Got a Minute?

An old story: Preacher walking on street muttering, “Two more on Sunday and one in the middle of the week.” I was preaching Sunday morning and evening and teaching Wed Bible study when I first heard that. Not many of us preach that kind of schedule today, but the next sermon, the next Sunday is relentlessly coming at us. I have that in mind as I try to get a fix on things.

On the weekend after the horrific killings in Charleston, Steven Furtick preached what I thought was an important message—he offered insight, if not revelation, on racism. Not many grabbed that message. It was not featured on any of the major TV networks. In the days after “Charleston,” I was compelled to attend an AME church to sit by their fire in solidarity and regret. I was hugged by every person in church. When I walked to the car I sensed that global healing did not happen as I had planned and hoped. (If not global, at least in those walls in such a way that CNN would have noted.) There is always a next Sunday to prepare.

There is another old story. It is about the preacher who preached the same sermon three weeks in a row before being called on it. He said, “I’m going to keep preaching it until we do it—get it done.” I felt that this Sunday morning in response to a heavy word through a preacher. I thought to myself that this is the earth-shaking message and we have one full week to do it because next Sunday is coming and there will be a new word, a new message, a new provoking. A new challenge that “will change your life completely.” Can you say, “Fast-paced, quickly moving and change at speeds not discernible by the human soul?”

God is doing magnificent things in the Ft. Wayne, Indiana region. Forty plus churches of several theological stripes are evangelizing and meeting for evening celebration and instruction. Over 200 gather for 7:00 a.m prayer. Our daughter and granddaughter and friends are sharing the Good News and praying for people. Yesterday morning about 225 people took to the streets and yesterday afternoon almost 300 went to pray for people and share their faith. Nothing aggressive or combative, just offering to pray with/for strangers. The official event moved from one week to three with 3000-4000 for evening celebration and up to 1000 people on the streets and in the public places sharing Good News. Tonight (Sunday evening) they have moved the event to the Coliseum to accommodate upwards to 10,000 people. What is happening is a revival and a county/state-wide spiritual awakening. We have watched some of the public services via live-streaming and listened to the exciting stories told by family, friends and the pastors. It has been a life-shaping event for portions of our family and faith connections.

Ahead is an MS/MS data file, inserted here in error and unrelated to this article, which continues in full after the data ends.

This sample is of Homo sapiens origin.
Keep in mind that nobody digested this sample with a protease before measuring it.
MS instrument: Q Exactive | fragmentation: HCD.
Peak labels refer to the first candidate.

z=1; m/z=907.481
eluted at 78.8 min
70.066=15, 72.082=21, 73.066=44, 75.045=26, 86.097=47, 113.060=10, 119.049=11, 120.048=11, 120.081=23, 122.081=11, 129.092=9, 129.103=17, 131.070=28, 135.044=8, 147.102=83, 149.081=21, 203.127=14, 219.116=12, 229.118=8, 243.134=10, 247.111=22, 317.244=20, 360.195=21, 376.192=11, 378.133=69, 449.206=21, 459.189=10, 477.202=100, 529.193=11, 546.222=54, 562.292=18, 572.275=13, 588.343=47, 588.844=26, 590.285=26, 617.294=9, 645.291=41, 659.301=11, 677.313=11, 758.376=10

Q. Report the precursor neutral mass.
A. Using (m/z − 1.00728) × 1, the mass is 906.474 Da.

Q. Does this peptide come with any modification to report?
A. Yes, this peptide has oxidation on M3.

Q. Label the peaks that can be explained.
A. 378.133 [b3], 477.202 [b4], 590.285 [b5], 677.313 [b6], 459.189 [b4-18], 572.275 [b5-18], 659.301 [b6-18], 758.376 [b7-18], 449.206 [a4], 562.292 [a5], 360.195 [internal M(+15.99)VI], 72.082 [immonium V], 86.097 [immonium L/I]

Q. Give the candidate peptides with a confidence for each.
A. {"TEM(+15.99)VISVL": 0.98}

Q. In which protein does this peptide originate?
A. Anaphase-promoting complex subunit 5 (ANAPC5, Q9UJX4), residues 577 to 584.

When a pastor asked about our children the other evening, I explained where they lived and usual information. Because I thought he would be interested, I launched into news about what looks like a genuine spiritual breakthrough for which a church and friends have been praying for fifteen years. The pastor checked out—he kinda went away before he excused himself. He wasn’t intentionally being rude. No one he knows is being affected by the prayer meetings or street conversations or the reviving celebration events.

The spiritual awakening of 9/11 was done by 9/26. Unless you attend that AME church or live in Charleston or Ft. Wayne, your attention span is short. Your mind has a limited capacity for receiving and processing. Tomorrow you will be receiving 3000 new ads, commercials and messages asking for your attention, money, time and pleading for you to volunteer. Therefore, you will go into defense mode: “Nice—about your revival. Excuse me. I’ve got to take this call.”

The story and role of Wilberforce to end slavery in England stirs me. How long it took disturbs me: his entire adult lifetime. The song that came out of that awakening is Amazing Grace.

In my imagination, I can see my 17-year old granddaughter and her friends who march together in their high school band and lead the academic rolls, and I wonder how their life-sharing will be remembered by history. What song? What will be the lasting cultural change?

Gordon MacDonald said, “Moses’ real day job was to teach Israel (as God had taught Abraham)

  1. A new way of thinking,
  2. A unique way of living,
  3. A special brand of vital optimism.””

It took 40 years.

Got a minute?

©2015 D. Dean Benton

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